COA: Some foreign trips of officials OK’d even if requests came less than 10 days before flight
MANILA, Philippines — The Commission on Audit (COA) has flagged the Office of the President (OP) for allowing several government officials to travel abroad even if the requests were made less than 10 days before the scheduled departures.
According to COA’s audit report of OP for 2019, the Office of the Deputy Executive Secretary for General Administration (ODESGA) allowed this practice, and in some cases, even less than the two-day period required for “extremely justifiable cases” in contrary to the Memorandum Circular No. 35, series of 2017.
Under Section 3 of the said memorandum issued by OP last November 2017, requests for foreign travel authority must be submitted to the Malacañang Records Office (MRO) at least 10 working days before the day of departure, and less than two days for extremely justifiable cases.
Out of the 365 requests that ODESGA received in 2019, COA scanned 49 for examination and observation. And from these 49 requests, at least 31 — or an astounding 63.26 percent — were deemed to have violated OP’s own memorandum.
In contrast, a complete turnaround of the foreign travel requests would take over seven days — which means that some trips may have been given travel authority after they have departed the country.
In one specific trip, the request for travel authority was submitted three days after the scheduled flight — March 18, 2019 — when in fact the trip was from March 15 to 29. The travel authority on the other hand was issued 185 days or over six months after.
“Consequent to the delayed receipt of the 31 requests for foreign travels authorities is the delayed release of travel orders, from day of departure to 185 days from the date of request. The delayed release of approved travel authority suspects the legality of foreign travels considering that travels pushed thru even without the approved travel authority,” COA said in their audit report.
“The Audit Team also noted that 4 cases of the 49 approved travel authorities were released to the concerned government officials on or 2 days after the scheduled date of travel departure despite their having submitted documents within the prescribed period of submission,” it added.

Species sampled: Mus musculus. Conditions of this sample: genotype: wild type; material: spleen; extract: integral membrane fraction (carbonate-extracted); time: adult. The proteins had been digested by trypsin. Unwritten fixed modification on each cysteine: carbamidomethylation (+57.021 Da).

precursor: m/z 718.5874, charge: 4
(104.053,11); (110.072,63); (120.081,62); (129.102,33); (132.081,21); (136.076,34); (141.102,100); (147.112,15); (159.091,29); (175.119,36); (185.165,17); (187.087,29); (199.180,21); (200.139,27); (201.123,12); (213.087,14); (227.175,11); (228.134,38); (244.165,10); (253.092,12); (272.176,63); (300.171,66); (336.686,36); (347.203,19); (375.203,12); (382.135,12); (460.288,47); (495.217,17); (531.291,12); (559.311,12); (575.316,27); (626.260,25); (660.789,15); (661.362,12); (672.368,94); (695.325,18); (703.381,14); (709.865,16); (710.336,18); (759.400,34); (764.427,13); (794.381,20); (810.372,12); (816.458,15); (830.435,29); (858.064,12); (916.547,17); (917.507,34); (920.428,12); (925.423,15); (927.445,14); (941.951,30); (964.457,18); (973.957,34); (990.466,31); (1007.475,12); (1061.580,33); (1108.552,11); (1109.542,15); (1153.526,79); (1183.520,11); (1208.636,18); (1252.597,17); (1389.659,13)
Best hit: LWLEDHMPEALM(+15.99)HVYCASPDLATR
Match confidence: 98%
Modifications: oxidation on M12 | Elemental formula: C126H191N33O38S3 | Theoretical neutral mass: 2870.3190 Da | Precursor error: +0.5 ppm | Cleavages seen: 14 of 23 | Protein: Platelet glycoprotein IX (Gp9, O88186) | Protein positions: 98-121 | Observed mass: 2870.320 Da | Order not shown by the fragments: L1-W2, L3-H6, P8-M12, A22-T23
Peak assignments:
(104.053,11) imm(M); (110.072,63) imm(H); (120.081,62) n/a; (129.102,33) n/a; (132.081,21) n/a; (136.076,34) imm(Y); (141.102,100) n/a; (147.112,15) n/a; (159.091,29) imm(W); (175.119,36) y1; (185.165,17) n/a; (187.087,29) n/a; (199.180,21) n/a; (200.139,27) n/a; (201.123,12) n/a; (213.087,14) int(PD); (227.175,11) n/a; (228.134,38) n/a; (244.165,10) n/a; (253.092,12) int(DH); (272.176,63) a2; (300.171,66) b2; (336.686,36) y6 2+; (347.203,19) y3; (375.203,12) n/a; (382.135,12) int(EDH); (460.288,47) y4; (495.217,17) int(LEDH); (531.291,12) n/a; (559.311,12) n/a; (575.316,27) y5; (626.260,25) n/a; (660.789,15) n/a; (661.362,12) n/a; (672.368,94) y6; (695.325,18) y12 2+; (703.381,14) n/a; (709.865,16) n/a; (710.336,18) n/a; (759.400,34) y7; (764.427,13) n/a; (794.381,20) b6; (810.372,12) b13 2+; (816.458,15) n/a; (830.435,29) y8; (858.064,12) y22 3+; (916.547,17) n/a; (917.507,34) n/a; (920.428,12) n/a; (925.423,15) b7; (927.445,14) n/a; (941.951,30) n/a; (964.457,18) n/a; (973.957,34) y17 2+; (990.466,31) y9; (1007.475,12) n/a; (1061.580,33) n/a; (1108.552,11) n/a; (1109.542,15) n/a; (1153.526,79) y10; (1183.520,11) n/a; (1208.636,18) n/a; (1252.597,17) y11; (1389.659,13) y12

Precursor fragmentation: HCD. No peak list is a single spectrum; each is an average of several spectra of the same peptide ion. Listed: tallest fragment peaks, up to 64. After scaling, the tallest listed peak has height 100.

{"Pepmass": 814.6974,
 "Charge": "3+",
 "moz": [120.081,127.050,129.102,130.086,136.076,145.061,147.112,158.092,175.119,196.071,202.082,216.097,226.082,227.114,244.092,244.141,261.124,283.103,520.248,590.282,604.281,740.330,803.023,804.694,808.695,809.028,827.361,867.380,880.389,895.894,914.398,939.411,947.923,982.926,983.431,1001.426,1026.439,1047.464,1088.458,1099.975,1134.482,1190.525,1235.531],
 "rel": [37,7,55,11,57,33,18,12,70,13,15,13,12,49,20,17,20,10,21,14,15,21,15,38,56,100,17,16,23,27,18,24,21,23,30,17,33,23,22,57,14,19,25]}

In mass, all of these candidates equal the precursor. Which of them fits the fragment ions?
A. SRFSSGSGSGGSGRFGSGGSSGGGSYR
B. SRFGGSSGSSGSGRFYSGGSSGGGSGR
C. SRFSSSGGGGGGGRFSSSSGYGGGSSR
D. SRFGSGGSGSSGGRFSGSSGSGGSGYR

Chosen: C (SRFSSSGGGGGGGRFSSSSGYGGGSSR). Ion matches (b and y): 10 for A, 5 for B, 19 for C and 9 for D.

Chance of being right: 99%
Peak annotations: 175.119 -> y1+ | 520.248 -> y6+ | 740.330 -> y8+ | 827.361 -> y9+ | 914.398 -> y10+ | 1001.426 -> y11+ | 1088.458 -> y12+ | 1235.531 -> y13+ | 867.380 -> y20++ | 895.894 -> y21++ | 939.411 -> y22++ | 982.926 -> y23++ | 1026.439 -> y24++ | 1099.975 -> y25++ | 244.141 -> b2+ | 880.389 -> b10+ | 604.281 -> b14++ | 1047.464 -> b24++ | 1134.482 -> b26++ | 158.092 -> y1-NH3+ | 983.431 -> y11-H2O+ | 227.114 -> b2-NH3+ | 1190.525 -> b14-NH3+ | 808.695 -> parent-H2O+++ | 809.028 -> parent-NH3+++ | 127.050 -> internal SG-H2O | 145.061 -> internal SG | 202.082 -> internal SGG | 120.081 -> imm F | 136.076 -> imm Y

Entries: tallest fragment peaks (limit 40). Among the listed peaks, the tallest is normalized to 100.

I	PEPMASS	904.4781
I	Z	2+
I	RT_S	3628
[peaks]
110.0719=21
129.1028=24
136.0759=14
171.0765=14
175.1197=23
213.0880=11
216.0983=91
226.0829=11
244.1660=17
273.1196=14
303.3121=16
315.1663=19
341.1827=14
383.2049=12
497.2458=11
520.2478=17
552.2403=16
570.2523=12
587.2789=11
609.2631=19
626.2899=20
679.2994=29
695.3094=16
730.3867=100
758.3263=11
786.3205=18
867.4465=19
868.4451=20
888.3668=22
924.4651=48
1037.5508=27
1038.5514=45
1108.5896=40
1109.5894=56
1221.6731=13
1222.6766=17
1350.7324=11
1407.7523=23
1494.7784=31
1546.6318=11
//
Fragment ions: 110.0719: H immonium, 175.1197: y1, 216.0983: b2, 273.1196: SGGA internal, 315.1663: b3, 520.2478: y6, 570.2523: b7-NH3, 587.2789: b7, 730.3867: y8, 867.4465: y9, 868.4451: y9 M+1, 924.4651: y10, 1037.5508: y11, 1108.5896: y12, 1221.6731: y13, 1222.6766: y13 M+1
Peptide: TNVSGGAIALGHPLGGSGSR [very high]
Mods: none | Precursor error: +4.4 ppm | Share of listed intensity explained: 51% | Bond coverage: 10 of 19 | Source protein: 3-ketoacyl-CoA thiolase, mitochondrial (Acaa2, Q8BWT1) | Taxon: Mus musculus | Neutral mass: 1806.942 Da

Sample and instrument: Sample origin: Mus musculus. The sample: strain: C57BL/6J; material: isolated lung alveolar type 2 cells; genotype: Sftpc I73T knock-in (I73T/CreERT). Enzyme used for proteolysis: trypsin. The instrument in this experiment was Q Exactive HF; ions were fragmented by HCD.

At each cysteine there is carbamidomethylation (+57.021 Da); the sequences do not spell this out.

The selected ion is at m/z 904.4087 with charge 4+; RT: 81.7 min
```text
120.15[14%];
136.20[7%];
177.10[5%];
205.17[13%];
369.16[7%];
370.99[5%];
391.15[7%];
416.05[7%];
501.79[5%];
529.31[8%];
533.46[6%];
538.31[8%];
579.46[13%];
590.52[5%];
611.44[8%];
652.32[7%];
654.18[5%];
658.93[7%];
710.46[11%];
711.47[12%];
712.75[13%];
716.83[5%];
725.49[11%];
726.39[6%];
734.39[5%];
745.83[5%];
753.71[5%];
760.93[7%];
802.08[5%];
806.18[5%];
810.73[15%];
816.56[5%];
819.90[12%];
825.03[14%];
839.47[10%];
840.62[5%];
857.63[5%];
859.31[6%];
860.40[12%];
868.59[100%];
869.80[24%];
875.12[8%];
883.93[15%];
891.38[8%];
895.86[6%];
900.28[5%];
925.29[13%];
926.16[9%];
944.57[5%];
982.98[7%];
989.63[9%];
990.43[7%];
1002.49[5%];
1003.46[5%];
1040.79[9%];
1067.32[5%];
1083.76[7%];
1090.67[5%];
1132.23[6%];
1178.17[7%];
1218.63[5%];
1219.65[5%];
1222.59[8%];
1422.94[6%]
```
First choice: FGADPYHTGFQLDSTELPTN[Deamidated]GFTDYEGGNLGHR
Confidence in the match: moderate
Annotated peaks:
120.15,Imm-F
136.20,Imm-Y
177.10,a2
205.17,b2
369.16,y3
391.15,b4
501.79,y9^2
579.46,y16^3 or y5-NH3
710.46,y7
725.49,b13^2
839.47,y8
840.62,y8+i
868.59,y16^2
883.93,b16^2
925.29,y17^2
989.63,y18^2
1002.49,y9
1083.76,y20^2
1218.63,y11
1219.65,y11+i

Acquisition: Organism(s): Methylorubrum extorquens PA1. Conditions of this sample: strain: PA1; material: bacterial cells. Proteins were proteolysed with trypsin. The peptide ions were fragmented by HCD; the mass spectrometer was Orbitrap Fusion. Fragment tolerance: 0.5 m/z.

COA noted that the delayed approval of the travel authority led to delayed processing of travel advances — which in turn translated to higher plane fees and hotel accommodations.
“We recommended that Management require ODESGA to strictly adhere to the required number of days to submit request for travel authority, provided under Section 3 of MC No. 35, and late submission thereof shall not be entertained, unless otherwise fully justified,” COA noted.
In its response, OP noted that it cannot be faulted solely for such issues, because legality of foreign travel stems from the fulfillment of the criteria and not by the travel authority alone. More so, OP contends that the expensive plane tickets and accommodations were not the office’s fault.
“OP easily communicates the need to complete the requirements to the agencies, however, response of the requesting agency is not under the control of the OP; and (iv) That the processing should not be reckoned from the date the OP received a request, but from the time when the request was completed,” OP said in reply.
“The focus were on the dates of initial receipt of the requests, but not on their completeness; (ii) That the agencies revise their request in their entirety near the date of departure; and (iii) That the incurrence of the expensive plane fares and accommodation while regrettable, cannot be said to be a result of delay in processing attributable to OP,” it added.
Subscribe to INQUIRER PLUS to get access to The Philippine Daily Inquirer & other 70+ titles, share up to 5 gadgets, listen to the news, download as early as 4am & share articles on social media. Call 896 6000.